Whether due to its aesthetics, rarity or chemical properties that make it ideal for use on the circuit boards of our electronic devices, gold has always been held in high regard. However, the origin of this prized transition metal has been a mystery to the scientific community until now.
In a ground-breaking announcement on Monday, a source of gravitational waves was detected for the first time by the Advanced Laser Interferometer Gravitational-Wave Observatory. These waves came from the collision of two neutron stars (the collapsed core of a large star), and this unique discovery has caused mass excitement throughout the scientific community. Collaboration was key to this development, and Professor Andrew Levan, Dr. Joe Lyman, Dr. Sam Oates and Dr. Danny Steeghs from Warwick’s Astronomy and Astrophysics group were part of the team that captured the light of the two colliding stars, soon after the collision was detected by gravitational waves. They did this from the European Southern Observatory, via the Hubble Space Telescope.
In a ground-breaking announcement on Monday, a source of gravitational waves was detected for the first time by the Advanced Laser Interferometer Gravitational-Wave Observatory…
“The exquisite observations obtained in a few days showed we were observing a kilonova, an object whose light is powered by extreme nuclear reactions. This tells us that the heavy elements, like the gold or platinum in jewellery are the cinders, forged in the billion degree remnants of a merging neutron star” said Dr Joe Lyman.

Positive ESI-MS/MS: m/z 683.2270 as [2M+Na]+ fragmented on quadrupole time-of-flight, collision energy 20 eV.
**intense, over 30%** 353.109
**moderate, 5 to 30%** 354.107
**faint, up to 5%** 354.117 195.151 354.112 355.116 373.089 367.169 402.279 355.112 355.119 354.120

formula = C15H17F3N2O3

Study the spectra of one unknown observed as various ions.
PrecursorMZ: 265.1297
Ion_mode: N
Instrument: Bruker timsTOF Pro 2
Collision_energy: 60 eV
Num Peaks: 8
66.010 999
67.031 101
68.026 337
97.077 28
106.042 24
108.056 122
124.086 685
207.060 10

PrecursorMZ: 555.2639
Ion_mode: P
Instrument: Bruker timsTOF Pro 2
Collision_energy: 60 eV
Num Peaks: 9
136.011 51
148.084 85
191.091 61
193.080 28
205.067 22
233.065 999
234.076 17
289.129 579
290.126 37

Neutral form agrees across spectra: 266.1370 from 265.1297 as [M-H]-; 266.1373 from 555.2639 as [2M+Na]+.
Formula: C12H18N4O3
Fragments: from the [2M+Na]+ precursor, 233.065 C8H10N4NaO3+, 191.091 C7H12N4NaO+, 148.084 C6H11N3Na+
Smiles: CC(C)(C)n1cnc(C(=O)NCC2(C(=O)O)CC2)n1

The neutron stars observed were located in a galaxy called NGC 4993, 130 million light years away. These neutron stars were incredibly dense, and began to be drawn together. They revolved around each other at an increasing speed of up to five hundred times per second. They then collided 130 million years ago, but the light and gravitational waves from this collision have only just reached Earth. The coming together of these stars sent out ripples through the fabric of spacetime (detected as gravitational waves), along with infrared light, a burst of gamma rays and huge amount of heavy metals that were then released into the Universe. These included platinum, uranium and indeed gold.
“This discovery has answered three questions that astronomers have been puzzling for decades: what happens when neutron stars merge? What causes the short duration gamma-ray bursts? Where are the heavy elements, like gold, made? In the space of about a week all three of these mysteries were solved.” added Dr Sam Oates.
This event was possibly the most eagerly anticipated phenomenon in modern astronomy, and will have implications in many areas of science…
On Earth gold is scarce. Its estimated that if every gold containing item on the planet, from bullion to bracelets, was melted down you would be left with a 20 x 20 metre cube. The collision of these two neutron stars produced an amount of gold equal the mass of the Earth. That’s 5.972 x 1024 kg of gold, and 1 kg has a value of over £30,000 in today’s market. Consequently, this was incredibly valuable collision, and not only in monetary terms. This event was possibly the most eagerly anticipated phenomenon in modern astronomy, and will have implications in many areas of science.
“This is a new chapter in astrophysics. We hope that in the next few years we will detect many more events like this. Indeed, in Warwick we have just finished building a telescope designed to do just this job, and we expect it to pinpoint these sources in this new era of multi-messenger astronomy” declared Dr Danny Steeghs.